As I approached the Missouri State line the road became wet. It wasnít raining, but it clearly had been. The further I went, the wetter it became. I could see the line of storms in front of me, but I had no way of knowing where they were going next. It is usual for a line running northeast to south west to be drifiting east, with the storms moving along the line to the north. I was heading east and they were in front, so for the moment I was okay. Then it started to hail!
Hail in this area, at this time of the year is not to be trifled with. As I watched it bouncing off the road, the bike, my crash helmet, I was aware that it means one of two things. Either a winter storm is coming, and this is just hail, or there might be a tornado right behind it. I scanned the skies. It was still broad daylight, and I could see no wall clouds or funnels, so I figured this was the preferable, winter storm variety hail. Well that just means that itís cold, and Iíve done cold, and cold is not going to stop me a mere two hundred and fifty miles from home. There was little in the way of rain, but the spray thrown up by the trucks was annoying. I was sore every where by now. My bum hurt something fierce, and I was shifting positions every thirty seconds to relieve it. The cold had gone through me, and whenever I tried to move my feet, pain shot right across my back. Strangely, I was not feeling tired, or sleepy. This was a trick being played upon me by my body. It was keeping me alert so that I could appreciate all the pain. I didnít know whether to be pissed or pleased.
What is it about eighteen wheelers? Anyone who rides will know that passing a large truck is not pleasant. The buffeting is disconcerting at best. It makes the front of the bike wobble. Thatís not dangerous, you just relax and let the bike manage it, which it does. But when you pass more than one truck, say on an incline, it is even worse¶. And those things always seem to hunt in packs. I had chosen Sunday to be riding in the vain hope that there would be fewer trucks on the Interstates. Fat chance, they were everywhere. I was wishing I was in France where heavy vehicles are banned from the roads on Sundays, and the rest of us get to use them in relative peace.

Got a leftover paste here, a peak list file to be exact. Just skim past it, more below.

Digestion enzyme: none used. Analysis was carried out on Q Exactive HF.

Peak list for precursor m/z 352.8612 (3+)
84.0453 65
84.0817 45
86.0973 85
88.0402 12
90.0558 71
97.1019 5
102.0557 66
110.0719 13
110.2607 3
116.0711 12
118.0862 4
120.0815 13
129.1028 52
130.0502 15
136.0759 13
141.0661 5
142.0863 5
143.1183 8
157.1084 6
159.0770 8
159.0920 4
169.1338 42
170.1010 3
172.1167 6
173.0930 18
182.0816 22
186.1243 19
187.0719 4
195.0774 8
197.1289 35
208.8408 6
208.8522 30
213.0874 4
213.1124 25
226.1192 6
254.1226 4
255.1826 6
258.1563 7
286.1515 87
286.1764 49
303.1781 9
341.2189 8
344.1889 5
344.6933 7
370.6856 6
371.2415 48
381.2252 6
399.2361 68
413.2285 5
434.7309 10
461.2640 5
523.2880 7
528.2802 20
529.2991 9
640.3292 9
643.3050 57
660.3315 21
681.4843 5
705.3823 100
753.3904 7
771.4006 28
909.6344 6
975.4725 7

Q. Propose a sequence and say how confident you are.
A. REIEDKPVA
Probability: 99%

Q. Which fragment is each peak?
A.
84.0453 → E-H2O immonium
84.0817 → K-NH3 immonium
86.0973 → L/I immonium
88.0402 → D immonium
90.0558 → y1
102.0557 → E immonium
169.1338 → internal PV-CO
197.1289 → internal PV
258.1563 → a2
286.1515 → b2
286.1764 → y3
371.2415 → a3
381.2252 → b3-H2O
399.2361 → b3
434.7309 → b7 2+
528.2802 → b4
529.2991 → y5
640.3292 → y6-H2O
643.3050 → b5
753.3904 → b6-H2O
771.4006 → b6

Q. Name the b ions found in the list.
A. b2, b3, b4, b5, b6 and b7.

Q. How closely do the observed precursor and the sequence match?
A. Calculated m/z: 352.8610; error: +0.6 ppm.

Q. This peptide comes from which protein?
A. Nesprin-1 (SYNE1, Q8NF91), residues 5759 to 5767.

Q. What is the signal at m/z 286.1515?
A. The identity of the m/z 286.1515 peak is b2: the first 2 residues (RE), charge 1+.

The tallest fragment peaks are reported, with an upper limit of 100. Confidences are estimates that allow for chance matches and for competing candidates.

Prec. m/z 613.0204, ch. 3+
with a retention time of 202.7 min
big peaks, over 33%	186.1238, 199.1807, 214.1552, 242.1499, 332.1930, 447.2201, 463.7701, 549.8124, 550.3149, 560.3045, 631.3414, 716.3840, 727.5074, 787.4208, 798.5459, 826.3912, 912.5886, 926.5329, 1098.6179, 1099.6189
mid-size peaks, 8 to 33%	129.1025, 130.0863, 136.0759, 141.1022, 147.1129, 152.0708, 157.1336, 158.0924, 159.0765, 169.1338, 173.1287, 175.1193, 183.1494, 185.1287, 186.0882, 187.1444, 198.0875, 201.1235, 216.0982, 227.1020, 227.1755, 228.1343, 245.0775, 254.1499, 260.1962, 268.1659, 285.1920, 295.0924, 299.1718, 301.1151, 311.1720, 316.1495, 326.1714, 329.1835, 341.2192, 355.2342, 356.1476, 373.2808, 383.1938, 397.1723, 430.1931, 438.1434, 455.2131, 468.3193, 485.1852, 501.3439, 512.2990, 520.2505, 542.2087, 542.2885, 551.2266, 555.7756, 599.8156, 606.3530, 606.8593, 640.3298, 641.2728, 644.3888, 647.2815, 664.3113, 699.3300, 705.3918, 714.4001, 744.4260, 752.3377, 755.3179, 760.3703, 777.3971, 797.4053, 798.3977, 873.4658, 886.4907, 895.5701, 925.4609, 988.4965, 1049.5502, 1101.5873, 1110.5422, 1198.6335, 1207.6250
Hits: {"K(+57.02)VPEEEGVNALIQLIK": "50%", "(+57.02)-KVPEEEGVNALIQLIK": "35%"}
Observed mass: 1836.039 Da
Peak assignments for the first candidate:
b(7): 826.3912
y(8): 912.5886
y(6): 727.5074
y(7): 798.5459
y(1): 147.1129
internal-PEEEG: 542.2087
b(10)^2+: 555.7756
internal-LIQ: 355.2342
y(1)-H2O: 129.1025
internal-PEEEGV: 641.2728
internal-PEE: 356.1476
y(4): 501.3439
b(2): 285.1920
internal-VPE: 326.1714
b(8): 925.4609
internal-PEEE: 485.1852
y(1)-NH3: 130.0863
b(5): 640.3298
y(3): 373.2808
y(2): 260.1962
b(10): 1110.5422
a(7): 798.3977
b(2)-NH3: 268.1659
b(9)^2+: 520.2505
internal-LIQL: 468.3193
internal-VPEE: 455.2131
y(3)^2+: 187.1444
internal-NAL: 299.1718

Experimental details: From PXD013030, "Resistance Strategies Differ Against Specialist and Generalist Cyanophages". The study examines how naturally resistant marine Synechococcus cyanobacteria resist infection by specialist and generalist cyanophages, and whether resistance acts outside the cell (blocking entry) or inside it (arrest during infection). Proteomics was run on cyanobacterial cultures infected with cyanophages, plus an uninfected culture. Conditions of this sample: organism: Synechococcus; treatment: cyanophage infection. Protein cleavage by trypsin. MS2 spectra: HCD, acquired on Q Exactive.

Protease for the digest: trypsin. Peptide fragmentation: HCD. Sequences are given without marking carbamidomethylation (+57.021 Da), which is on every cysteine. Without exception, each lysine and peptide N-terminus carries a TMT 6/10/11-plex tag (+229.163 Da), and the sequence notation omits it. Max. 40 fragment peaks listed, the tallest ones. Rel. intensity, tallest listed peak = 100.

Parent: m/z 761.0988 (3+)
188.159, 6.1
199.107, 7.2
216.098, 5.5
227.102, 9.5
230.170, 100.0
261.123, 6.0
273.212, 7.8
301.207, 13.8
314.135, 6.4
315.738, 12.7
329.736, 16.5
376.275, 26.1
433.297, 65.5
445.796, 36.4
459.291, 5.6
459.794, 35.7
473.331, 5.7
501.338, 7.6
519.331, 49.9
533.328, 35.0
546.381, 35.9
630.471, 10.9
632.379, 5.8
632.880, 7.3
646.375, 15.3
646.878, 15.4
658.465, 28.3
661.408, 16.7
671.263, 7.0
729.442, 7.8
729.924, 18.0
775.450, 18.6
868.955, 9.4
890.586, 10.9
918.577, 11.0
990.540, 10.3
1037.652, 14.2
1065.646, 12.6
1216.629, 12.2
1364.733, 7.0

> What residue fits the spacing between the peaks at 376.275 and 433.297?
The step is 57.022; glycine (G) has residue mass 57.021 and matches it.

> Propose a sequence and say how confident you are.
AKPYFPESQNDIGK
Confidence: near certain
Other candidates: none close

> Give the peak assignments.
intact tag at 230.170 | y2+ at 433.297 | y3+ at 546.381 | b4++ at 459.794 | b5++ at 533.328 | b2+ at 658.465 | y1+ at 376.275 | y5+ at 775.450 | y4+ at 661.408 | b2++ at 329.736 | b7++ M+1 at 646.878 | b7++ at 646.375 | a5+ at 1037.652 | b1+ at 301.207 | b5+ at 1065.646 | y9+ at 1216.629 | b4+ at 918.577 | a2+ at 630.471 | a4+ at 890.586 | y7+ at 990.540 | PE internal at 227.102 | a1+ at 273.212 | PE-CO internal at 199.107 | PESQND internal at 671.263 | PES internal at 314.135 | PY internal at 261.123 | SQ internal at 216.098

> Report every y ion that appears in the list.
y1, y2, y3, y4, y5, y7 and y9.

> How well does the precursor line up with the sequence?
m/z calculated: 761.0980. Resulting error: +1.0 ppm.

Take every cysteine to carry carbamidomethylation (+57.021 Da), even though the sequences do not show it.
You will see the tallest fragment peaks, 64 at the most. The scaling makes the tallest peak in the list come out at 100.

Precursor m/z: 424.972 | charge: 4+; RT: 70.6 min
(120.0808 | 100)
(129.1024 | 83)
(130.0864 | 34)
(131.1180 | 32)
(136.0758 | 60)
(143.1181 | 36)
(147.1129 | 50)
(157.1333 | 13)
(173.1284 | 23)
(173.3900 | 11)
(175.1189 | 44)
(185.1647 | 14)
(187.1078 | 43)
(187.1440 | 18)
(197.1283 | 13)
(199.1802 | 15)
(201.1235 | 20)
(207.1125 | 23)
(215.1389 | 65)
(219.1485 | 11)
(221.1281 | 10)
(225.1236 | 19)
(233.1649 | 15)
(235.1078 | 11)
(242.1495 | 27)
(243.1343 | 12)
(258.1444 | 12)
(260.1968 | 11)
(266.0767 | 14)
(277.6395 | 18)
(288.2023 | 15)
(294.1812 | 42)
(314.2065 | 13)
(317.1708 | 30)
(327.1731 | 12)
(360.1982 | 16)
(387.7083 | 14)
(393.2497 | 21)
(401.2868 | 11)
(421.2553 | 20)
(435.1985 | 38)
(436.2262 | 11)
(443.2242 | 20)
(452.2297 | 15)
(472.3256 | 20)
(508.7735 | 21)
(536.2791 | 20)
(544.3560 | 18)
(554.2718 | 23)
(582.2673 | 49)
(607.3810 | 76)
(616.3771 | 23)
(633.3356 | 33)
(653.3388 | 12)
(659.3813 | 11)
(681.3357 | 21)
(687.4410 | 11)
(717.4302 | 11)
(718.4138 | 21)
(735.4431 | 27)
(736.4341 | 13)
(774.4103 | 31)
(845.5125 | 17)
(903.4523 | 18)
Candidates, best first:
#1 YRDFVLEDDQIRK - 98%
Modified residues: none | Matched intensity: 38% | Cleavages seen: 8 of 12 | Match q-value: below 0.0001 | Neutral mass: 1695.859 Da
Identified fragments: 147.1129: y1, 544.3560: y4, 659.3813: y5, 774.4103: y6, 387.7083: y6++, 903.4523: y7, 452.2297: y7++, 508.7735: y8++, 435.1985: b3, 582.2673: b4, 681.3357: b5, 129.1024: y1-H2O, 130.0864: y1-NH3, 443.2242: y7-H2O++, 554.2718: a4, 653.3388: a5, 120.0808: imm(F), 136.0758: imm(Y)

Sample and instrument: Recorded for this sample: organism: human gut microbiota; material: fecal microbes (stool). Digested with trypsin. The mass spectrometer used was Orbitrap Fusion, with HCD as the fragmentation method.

Te next stop was Joplin, MO. The stops were getting longer. I needed to thaw out a bit before the final out-leg to Springfield. It was getting harder because every mile was still taking me away from home. Under the old plan I would have been getting closer to home each minute. I know this isnít real. One thousand miles is the same distance however you do it, but it didnít feel like that. Reluctantly, I saddle up and head east.
Itís quit hailing now because itís raining. The road is busy and I worked out I need a minimum of sixty miles before I can turn around. Itís hard. Every mile I am looking at the trip meter and despite my speed, they take forever to mount up. At fifty I am looking to turn around. Just five more miles. At fifty five I want to go home. Just five more miles. I would hate to do all this and not go far enough over the thousand to get a Certificate, so I press on. At sixty miles I spot a great gas station, so I stopped. That should be enough and I fill up, get the receipt and spent a little while warming up, with more hot chocolate.
Then I called my wife again. ďIím at the turn-around and Iím coming homeĒ. That was pretty much all that was said. I still had about one hundred and fifty miles or so, the weather was dreadful, but I didnít care. I was going home. Still the Yamaha was behaving perfectly, it was I who was in danger of letting the bike down, but I wasnít short of time so I was okay about it all.
I now had a mere one hundred and sixty miles to go. I had a full tank of gas, and I could have covered that with the two spare gallons. On the other hand, a stop was a break, and I could afford the time. I stowed the phone in the tankbag because it was expensive and itís not waterproof. The Garmin is. As a result, for the next leg it meant that Lattitude wasnít giving position updates, which worried Jodie a bit. I ran all the way back to Miami, OK in the dry! It just happens that way.
I called home from Miami, and I was shivering. Jodie could tell. I assured her I was fine. In fact, the only time in the whole trip that I had felt at all weary, was the first part of the run back to collect my wallet. That was a low point. From then on I had remained alert and cheerful. It stayed dry to the end of the Will Rogers Turnpike, so I stopped for a few minutes and dragged the phone back out. Safely mounted it would send out its signal again.
At this point it would be reasonable to assume that the worst was over. I certainly felt that way. I was fifty miles from home, and had three hours to get there. The fifty miles would take me twenty two miles over the one thousand I needed. I was cruising. I could take it slow and easy. No point in rushing now and making some disastrous mistake. Although I knew I was tired, I didnít feel it, but slowing down a bit seemed sensible.